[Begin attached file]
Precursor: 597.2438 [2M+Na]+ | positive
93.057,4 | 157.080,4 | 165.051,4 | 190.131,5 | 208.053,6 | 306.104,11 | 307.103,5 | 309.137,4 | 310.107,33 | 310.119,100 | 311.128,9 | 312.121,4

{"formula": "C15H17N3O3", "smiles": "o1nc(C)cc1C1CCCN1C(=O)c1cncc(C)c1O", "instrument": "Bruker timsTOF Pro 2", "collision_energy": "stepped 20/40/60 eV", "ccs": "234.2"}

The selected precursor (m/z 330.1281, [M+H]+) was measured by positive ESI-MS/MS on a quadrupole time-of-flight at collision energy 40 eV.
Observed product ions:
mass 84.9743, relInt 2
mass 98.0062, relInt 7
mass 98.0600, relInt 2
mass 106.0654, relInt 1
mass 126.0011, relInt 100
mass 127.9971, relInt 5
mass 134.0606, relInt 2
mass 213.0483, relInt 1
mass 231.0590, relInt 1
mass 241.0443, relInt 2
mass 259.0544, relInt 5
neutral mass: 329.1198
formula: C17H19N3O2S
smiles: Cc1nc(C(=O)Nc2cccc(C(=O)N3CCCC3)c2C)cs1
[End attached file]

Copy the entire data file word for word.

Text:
Precursor: 597.2438 [2M+Na]+ | positive
93.057,4 | 157.080,4 | 165.051,4 | 190.131,5 | 208.053,6 | 306.104,11 | 307.103,5 | 309.137,4 | 310.107,33 | 310.119,100 | 311.128,9 | 312.121,4

{"formula": "C15H17N3O3", "smiles": "o1nc(C)cc1C1CCCN1C(=O)c1cncc(C)c1O", "instrument": "Bruker timsTOF Pro 2", "collision_energy": "stepped 20/40/60 eV", "ccs": "234.2"}

The selected precursor (m/z 330.1281, [M+H]+) was measured by positive ESI-MS/MS on a quadrupole time-of-flight at collision energy 40 eV.
Observed product ions:
mass 84.9743, relInt 2
mass 98.0062, relInt 7
mass 98.0600, relInt 2
mass 106.0654, relInt 1
mass 126.0011, relInt 100
mass 127.9971, relInt 5
mass 134.0606, relInt 2
mass 213.0483, relInt 1
mass 231.0590, relInt 1
mass 241.0443, relInt 2
mass 259.0544, relInt 5
neutral mass: 329.1198
formula: C17H19N3O2S
smiles: Cc1nc(C(=O)Nc2cccc(C(=O)N3CCCC3)c2C)cs1